You don’t get a $250 billion market capitalization – the highest valuation of any retail company in the world – without hurting some feelings. Just ask Amazon of Seattle.

Amazon’s reputation took a hit this week after the New York Times published an article on Aug. 16 describing the company’s work culture as “brutal.” The story, which included interviews with current and former employees, said it was common for Amazon employees to cry at their desks, to be chastised for health problems that impede their work output and to backstab co-workers to get ahead.

The article set off a debate within the technology industry about how hard companies push their employees and whether workers should expect much of a work-life balance at top firms.

We spoke with several L.A. tech executives about establishing workplace culture and policies: Adam Miller, chief executive of human resources software company Cornerstone OnDemand of Santa Monica; Courtney Chapman, product manager of culture at automated digital advertising exchange Rubicon Project of Playa Vista; and Allan Jones, chief marketing officer of hiring software platform ZipRecruiter of Santa Monica.

The free lunches, massages and unlimited vacations that many startups offer, do perks like these really make employees more productive?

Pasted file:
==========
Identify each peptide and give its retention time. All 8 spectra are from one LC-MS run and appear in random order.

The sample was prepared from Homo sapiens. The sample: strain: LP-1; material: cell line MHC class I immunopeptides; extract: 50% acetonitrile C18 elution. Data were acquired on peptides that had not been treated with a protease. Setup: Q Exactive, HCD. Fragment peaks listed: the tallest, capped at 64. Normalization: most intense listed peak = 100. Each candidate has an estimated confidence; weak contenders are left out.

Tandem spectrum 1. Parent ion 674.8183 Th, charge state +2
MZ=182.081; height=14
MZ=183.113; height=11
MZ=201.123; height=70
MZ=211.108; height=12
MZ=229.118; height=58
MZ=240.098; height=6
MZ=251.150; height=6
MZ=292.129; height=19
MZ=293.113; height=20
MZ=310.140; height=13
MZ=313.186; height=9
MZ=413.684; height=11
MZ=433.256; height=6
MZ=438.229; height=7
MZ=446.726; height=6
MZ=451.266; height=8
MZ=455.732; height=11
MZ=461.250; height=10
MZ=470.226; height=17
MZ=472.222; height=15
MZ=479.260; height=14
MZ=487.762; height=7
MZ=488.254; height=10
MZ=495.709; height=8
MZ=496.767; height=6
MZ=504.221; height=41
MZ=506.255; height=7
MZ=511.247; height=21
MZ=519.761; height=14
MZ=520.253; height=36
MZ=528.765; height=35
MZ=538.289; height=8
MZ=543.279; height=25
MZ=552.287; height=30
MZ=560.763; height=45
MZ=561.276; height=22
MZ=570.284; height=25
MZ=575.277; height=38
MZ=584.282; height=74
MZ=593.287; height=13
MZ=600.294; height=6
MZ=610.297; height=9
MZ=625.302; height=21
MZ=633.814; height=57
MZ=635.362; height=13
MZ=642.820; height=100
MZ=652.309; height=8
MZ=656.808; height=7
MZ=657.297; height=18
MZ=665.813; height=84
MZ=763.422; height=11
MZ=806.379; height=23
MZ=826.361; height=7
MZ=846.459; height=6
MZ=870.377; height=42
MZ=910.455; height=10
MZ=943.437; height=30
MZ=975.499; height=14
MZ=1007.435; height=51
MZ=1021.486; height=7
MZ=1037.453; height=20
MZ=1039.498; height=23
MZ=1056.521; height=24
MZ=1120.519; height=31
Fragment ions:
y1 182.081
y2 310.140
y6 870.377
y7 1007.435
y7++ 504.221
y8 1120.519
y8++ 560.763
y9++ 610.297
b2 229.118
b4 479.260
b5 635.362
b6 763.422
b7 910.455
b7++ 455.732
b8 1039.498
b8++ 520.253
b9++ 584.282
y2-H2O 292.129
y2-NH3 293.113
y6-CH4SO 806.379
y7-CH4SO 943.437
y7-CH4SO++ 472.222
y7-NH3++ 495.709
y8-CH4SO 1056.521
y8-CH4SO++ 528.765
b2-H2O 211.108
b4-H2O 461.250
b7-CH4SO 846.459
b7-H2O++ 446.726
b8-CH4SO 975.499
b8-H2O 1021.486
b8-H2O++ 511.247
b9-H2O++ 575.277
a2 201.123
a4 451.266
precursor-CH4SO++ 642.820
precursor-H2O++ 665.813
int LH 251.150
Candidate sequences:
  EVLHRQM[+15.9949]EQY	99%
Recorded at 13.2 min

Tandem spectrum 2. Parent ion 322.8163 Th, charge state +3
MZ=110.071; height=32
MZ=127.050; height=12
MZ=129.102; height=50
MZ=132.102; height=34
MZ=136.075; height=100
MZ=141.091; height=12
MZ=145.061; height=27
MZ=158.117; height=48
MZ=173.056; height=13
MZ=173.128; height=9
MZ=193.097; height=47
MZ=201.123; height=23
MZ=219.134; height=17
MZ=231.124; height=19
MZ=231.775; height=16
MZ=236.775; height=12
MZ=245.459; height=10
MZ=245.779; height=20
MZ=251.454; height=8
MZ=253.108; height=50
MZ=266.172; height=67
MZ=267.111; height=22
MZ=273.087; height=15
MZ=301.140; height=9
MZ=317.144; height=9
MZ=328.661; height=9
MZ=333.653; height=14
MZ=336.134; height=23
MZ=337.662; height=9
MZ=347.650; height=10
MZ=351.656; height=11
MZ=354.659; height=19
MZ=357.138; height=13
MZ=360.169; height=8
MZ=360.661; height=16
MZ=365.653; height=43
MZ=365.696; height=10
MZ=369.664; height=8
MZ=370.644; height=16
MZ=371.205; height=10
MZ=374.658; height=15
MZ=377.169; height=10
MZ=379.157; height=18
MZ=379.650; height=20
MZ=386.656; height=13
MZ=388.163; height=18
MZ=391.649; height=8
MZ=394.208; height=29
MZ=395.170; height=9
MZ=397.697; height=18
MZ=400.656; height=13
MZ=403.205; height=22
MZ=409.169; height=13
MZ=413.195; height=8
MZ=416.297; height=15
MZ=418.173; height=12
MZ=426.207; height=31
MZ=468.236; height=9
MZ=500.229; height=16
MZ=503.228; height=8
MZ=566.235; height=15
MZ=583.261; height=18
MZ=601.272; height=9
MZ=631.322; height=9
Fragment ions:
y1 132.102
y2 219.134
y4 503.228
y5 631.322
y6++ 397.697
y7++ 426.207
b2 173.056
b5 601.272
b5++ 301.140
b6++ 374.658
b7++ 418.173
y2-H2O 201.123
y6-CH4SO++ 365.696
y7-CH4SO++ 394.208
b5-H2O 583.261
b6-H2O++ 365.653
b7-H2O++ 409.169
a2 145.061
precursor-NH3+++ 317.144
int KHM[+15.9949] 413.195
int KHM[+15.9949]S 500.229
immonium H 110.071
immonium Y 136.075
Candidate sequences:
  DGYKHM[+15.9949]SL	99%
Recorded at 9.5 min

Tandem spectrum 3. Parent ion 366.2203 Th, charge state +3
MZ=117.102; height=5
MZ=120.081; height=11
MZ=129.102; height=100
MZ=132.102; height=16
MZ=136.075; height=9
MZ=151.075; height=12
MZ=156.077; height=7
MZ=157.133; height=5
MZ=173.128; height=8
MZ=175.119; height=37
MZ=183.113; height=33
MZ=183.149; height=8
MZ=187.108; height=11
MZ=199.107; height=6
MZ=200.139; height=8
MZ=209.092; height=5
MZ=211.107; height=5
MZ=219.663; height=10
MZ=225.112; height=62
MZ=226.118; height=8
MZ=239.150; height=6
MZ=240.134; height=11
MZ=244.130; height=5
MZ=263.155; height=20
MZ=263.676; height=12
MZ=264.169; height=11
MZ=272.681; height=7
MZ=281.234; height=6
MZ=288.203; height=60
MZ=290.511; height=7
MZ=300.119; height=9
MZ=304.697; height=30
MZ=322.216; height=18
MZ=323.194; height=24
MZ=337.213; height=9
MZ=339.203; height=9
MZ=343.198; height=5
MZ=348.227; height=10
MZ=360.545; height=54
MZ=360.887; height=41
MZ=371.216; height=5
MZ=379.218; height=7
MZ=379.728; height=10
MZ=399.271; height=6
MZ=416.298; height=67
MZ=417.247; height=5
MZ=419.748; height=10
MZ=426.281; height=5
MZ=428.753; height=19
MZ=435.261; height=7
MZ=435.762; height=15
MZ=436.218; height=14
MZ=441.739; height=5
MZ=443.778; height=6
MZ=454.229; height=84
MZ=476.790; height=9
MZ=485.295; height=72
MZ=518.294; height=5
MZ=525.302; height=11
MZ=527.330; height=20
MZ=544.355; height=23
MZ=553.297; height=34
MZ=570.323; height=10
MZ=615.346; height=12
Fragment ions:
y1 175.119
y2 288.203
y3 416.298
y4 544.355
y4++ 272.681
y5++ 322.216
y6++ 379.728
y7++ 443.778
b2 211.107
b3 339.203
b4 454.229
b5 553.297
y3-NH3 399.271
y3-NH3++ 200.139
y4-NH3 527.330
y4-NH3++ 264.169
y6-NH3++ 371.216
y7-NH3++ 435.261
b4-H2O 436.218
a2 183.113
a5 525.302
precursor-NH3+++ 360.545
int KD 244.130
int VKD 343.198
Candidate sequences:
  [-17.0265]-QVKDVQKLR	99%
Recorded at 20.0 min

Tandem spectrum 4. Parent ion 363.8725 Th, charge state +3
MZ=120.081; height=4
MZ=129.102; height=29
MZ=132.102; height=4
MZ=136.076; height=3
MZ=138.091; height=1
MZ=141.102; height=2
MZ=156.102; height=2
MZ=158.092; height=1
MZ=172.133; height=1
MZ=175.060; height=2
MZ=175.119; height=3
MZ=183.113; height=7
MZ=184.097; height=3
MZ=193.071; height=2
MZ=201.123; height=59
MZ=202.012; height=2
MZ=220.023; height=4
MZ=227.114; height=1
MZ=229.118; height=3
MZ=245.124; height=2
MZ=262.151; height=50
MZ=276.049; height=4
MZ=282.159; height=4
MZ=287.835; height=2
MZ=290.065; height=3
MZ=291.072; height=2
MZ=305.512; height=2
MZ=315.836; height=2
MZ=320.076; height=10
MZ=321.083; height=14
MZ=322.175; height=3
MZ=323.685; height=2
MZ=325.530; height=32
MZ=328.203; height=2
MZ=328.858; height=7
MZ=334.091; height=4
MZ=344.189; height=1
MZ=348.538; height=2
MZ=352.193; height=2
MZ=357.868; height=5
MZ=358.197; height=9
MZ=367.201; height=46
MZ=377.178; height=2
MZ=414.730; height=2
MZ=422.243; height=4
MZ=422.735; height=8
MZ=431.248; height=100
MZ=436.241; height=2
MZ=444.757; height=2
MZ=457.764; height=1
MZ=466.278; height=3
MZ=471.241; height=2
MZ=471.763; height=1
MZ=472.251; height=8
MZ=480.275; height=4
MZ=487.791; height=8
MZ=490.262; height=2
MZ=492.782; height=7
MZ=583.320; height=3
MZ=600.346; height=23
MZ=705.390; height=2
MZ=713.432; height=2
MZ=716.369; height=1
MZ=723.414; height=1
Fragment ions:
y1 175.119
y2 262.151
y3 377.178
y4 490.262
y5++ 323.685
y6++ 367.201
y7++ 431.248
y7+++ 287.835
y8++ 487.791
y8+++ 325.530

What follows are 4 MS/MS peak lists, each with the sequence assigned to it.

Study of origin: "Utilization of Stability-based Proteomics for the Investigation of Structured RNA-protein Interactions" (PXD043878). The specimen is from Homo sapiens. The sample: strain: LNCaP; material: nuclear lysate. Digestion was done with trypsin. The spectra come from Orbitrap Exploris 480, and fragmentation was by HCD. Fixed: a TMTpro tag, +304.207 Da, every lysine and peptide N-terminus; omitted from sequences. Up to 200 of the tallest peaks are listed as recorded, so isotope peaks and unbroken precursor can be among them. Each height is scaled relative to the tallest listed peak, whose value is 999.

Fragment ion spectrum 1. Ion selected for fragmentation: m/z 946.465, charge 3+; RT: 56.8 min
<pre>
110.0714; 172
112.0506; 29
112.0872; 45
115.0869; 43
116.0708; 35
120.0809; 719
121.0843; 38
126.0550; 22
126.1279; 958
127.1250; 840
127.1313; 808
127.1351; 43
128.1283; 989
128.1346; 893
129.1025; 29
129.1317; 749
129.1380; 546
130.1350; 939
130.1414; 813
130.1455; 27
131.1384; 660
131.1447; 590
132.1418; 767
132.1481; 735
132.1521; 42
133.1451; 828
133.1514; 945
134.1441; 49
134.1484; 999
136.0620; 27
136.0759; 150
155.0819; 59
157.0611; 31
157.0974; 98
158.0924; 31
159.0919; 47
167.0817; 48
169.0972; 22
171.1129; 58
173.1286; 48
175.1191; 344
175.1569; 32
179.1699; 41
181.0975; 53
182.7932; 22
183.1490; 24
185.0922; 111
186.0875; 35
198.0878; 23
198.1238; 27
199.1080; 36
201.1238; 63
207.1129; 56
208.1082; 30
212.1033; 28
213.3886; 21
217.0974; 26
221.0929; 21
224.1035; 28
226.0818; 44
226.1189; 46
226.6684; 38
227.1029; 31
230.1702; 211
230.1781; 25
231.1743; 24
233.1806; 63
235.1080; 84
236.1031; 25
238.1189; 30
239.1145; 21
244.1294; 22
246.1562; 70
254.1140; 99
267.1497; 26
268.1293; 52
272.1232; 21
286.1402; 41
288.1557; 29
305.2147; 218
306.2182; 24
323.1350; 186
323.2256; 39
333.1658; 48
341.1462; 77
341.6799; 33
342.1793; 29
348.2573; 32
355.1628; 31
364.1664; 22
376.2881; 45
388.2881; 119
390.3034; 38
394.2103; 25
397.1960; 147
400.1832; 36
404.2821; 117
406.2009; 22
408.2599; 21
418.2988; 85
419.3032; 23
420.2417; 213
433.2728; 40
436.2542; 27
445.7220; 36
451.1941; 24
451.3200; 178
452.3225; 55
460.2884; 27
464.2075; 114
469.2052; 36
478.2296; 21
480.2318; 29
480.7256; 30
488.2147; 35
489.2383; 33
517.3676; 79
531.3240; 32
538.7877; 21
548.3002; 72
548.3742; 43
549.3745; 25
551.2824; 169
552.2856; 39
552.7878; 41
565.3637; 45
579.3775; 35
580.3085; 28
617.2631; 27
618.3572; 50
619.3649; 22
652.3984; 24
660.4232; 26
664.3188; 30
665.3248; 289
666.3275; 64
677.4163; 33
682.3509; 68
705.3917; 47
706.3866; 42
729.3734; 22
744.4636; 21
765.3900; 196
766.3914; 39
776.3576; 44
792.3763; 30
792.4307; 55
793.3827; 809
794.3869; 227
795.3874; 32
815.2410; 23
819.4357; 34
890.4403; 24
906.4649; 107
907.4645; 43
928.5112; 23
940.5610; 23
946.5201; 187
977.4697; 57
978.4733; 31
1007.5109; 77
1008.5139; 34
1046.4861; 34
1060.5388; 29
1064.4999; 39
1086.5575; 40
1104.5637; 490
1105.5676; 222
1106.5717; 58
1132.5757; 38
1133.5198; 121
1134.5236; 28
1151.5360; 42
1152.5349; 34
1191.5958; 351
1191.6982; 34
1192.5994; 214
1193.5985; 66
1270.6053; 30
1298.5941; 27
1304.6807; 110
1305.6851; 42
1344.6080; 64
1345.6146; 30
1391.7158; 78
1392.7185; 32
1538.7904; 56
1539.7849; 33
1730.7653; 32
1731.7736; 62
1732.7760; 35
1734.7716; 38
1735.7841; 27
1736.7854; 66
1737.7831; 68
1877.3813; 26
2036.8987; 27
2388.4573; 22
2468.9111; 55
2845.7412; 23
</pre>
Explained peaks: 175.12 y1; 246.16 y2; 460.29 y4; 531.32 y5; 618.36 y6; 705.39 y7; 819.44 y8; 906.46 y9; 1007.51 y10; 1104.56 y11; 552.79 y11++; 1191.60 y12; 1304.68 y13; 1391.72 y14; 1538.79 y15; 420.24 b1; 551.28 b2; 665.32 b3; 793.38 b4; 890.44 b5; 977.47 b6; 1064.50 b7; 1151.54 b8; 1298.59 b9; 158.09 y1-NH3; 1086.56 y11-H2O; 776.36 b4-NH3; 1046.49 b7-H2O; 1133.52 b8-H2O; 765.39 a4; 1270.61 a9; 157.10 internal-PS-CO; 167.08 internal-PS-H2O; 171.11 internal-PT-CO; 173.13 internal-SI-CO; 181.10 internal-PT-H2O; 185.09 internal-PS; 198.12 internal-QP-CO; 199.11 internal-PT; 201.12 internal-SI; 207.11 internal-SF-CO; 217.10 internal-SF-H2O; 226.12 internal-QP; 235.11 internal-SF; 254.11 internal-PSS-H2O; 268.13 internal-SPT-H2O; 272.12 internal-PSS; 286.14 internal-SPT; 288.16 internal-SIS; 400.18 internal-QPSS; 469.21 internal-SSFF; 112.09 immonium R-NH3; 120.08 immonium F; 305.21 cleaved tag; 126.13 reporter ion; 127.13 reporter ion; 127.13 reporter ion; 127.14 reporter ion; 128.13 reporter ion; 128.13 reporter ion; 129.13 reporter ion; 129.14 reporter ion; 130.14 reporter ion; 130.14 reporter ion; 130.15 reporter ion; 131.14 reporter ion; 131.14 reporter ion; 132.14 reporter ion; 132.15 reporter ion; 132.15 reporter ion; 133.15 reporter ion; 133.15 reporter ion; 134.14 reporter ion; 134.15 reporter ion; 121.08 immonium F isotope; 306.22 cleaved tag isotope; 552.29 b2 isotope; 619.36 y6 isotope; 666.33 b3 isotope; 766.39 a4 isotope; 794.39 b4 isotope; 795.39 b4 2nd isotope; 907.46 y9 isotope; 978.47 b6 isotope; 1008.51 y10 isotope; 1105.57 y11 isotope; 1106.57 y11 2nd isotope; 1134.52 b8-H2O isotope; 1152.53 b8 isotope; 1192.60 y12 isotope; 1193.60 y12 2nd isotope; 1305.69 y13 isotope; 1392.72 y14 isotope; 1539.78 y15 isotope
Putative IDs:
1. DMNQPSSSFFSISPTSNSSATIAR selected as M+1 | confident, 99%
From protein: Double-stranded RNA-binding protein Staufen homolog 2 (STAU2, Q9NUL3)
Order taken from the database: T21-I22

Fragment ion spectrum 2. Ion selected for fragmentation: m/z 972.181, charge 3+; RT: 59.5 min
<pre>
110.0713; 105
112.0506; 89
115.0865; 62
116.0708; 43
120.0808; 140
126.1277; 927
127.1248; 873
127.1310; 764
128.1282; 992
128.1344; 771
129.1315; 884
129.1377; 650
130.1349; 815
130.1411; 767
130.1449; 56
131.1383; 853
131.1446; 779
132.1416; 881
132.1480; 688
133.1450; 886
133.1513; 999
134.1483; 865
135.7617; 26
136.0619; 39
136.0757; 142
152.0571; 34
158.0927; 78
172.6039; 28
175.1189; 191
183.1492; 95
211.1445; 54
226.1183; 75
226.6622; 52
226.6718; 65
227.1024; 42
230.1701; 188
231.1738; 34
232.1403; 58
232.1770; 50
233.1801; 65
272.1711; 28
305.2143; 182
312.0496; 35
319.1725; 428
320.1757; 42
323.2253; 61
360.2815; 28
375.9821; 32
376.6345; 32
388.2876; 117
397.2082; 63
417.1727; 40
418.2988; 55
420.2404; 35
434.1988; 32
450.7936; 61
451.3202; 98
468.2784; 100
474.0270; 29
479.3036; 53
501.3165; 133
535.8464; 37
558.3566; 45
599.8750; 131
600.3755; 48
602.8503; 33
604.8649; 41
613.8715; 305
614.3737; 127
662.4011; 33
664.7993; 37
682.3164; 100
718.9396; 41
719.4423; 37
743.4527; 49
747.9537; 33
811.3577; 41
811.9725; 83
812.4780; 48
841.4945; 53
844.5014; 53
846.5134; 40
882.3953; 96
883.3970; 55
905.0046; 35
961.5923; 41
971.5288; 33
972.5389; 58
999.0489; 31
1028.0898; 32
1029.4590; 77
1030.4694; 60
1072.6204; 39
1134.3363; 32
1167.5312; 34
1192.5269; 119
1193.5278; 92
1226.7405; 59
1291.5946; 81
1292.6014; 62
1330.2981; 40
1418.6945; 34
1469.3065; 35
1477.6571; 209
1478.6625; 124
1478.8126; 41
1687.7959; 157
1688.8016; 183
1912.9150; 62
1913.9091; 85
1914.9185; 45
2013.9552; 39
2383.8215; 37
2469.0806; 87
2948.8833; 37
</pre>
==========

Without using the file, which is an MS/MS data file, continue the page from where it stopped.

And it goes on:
Chapman: Team members want to feel valued and invested in by their company. Perks such as free lunches only account for a fraction of that investment. If your culture and productivity is defined by your perks, you’re in trouble.

Jones: By implementing perks based on an individual company’s culture, you ultimately drive behavior in the team that helps the company meet their goals. Perks are also great for attracting the kinds of top talent you need to compete and win.

At what point does a company culture become so competitive and unforgiving that it’s counterproductive?

Chapman: It becomes counterproductive when it impacts retention, hinders team collaboration and encourages unethical behavior. When team members are constantly trying to elbow their way to the top, they aren’t working together.

Miller: I learned early on in my career that working harder doesn’t necessarily mean working more hours. We found that giving people the time they need to recuperate when they need it, allows them to dramatically outperform their peers in other companies.

Jones: Building a company, especially one creating alternative, never-traveled-before pathways to success is tough, stressful, exciting, fulfilling, grueling, demanding, fun and disappointing. Anyone who only lists “fun and exciting” on a tech job description is being disingenuous.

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